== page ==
A glowing IUD
(Dominic Frempong • The Student Life)

As some of you may be aware, Donald Trump has been elected the next President of the United States. While this means a number of things, one major change that will likely come throughout the next four years is a more conservative take on reproductive rights (or lack thereof). Trump has publically announced he intended on defunding Planned Parenthood earlier in the election season, and as a result, many pro-choice supporters have donated money to the organization to show their support. There have also been many posts circulating around social media stating those who can get pregnant should look into getting affordable methods of long-term birth control as soon as possible.

In light of all these events, I decided to share my experiences with getting an IUD. I currently have the Skyla, a hormonal intrauterine device that is inserted non-surgically through your cervix and into your uterus. It’s 99 percent effective and a get-it-and-forget-it type of birth control, and once it’s in, it lasts for up to three years! The other most popular hormonal is the IUD is the Mirena. It’s slightly bigger than the Skyla, emits slightly more hormones, but lasts five years as opposed to three. You can go to your gynecologist to get them inserted. Or, within the next month, a clinic like Planned Parenthood.

I personally love my gynecologist. She calls me “m’dear” and makes me feel very comfortable. I wasn’t worried in the slightest about the procedure, so I didn’t prepare for it at all. It was probably good that I was calm, but in retrospect, I really wish I had taken pain medication before I went in.  

Everybody’s body reacts differently, and mine didn’t react well. For most people, it’s a few moments of pain that feel like a really intense period cramp. I’m going to be real with you all: it’s true! It’s so intense! It will make you appreciate all that your birth-giver has ever done for you! But after those new moments are over, it definitely dulls to normal-range period cramps. I’d suggest then taking some ibuprofen, especially if you didn’t listen to my earlier advice to take some preemptively. My cramps lasted for a couple of days afterwards, but they were only a fraction of the pain during the initial insertion.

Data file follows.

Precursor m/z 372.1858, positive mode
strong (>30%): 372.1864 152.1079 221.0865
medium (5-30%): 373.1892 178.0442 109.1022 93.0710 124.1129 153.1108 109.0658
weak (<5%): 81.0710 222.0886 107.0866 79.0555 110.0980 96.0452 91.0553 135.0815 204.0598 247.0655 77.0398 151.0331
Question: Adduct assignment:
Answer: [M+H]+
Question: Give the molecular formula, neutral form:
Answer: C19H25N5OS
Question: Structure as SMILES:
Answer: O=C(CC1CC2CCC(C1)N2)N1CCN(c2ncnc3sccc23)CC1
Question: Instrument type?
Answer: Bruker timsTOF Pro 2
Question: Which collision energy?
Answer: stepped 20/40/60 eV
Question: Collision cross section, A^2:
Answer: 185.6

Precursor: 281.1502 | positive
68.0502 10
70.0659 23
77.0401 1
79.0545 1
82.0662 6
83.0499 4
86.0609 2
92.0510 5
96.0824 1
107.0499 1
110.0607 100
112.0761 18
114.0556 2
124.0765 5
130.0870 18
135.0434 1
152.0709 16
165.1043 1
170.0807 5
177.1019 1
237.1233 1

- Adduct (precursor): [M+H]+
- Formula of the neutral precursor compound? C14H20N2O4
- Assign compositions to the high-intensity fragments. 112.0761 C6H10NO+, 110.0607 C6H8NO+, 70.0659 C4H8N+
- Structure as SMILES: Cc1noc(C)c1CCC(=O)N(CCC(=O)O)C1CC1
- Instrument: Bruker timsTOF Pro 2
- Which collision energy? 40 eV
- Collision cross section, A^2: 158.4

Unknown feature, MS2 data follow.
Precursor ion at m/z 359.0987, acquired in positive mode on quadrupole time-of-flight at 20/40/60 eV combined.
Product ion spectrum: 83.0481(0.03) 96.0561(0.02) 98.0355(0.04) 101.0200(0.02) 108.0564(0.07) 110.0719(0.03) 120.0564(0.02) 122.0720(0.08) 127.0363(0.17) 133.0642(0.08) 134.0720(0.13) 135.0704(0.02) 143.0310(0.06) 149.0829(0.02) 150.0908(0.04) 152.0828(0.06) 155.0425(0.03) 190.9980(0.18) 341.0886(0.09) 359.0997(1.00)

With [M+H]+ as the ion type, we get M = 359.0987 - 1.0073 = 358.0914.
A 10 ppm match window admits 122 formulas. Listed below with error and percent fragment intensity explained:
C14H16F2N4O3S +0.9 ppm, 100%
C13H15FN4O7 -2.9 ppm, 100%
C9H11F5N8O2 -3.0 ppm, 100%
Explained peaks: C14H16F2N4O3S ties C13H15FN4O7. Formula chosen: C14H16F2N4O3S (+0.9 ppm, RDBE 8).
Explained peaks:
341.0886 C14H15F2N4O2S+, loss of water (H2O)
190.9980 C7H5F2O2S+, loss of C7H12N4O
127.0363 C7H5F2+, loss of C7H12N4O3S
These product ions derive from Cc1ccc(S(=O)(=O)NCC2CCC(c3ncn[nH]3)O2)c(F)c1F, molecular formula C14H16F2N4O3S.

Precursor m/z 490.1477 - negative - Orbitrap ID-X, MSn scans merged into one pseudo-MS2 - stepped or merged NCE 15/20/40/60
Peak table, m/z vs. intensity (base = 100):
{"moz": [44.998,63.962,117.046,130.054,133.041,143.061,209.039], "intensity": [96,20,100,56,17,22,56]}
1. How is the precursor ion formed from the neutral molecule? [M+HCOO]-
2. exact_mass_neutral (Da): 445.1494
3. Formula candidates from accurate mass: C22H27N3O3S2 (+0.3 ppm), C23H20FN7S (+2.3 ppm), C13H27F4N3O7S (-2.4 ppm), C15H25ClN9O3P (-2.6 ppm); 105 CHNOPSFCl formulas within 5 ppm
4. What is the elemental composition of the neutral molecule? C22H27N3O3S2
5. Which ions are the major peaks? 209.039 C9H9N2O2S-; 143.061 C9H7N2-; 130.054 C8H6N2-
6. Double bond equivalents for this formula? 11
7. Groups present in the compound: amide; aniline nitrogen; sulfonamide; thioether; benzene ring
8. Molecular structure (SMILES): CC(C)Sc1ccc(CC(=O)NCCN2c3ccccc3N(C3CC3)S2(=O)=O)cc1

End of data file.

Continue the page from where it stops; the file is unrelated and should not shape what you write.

Just to be clear, I don’t handle pain well at all. I think my experience was definitely one of the more extreme ones. For some inexplicable reason, my period cramps sometimes make me need to use the bathroom, also … so, to spare you all the details, I ended up spewing out of both ends at my gynecologist’s office at the end of my appointment. Anyways … I haven’t heard of this happening to anyone else. And, despite my unfortunate reaction to insertion, I absolutely love having my IUD.

I spotted for the first couple of months, but now my periods are much lighter and pretty much back on schedule. When I was in a monogamous relationship with someone who had a penis, having sex without a condom was really nice. I still use condoms now for a variety of reasons, but I no longer have that underlying paranoia about getting pregnant I felt like I couldn’t really escape when I wasn’t on birth control.

For me, the decision to get an IUD wasn’t a hard one to make. It was mostly covered by my insurance, I wanted to mess with my hormones as little as possible, and I didn’t trust myself to take anything on a regular basis. Also, I didn’t want to get pregnant. Over a year later, I’m very satisfied with my decision. To quote a favorite meme of mine, I love being a twinkie instead of a toaster strudel.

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